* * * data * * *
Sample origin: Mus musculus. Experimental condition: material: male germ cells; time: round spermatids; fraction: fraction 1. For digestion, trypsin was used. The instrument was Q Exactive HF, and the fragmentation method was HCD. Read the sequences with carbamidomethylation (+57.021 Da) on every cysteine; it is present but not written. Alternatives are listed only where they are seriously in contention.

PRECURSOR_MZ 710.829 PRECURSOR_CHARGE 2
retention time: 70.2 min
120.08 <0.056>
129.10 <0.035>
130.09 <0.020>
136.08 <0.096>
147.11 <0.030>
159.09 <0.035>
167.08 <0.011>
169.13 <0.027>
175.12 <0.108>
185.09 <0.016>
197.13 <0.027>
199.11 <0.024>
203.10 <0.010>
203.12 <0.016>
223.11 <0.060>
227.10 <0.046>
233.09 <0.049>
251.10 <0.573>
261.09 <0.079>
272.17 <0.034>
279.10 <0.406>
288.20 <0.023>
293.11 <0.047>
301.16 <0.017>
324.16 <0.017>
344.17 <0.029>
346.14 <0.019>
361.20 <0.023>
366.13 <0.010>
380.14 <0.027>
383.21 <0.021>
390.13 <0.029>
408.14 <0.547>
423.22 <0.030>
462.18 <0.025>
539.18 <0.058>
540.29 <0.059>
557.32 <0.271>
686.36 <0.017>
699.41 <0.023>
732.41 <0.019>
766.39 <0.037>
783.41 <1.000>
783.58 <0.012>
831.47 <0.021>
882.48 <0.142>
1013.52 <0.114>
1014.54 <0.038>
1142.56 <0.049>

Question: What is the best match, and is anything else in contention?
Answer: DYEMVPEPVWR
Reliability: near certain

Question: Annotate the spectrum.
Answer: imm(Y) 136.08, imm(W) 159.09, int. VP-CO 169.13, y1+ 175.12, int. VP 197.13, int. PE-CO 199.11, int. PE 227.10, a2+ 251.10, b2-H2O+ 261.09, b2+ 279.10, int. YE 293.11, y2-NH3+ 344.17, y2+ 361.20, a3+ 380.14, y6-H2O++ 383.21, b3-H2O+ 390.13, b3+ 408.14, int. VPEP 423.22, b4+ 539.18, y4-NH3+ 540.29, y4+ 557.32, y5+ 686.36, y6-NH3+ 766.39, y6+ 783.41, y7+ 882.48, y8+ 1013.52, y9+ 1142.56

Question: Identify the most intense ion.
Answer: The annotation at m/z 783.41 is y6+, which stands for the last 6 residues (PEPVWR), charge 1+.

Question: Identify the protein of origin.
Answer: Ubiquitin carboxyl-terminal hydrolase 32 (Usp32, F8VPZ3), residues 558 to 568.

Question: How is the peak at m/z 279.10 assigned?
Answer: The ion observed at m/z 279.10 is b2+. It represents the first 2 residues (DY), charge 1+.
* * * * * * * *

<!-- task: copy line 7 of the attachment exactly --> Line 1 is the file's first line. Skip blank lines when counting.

136.08 <0.096>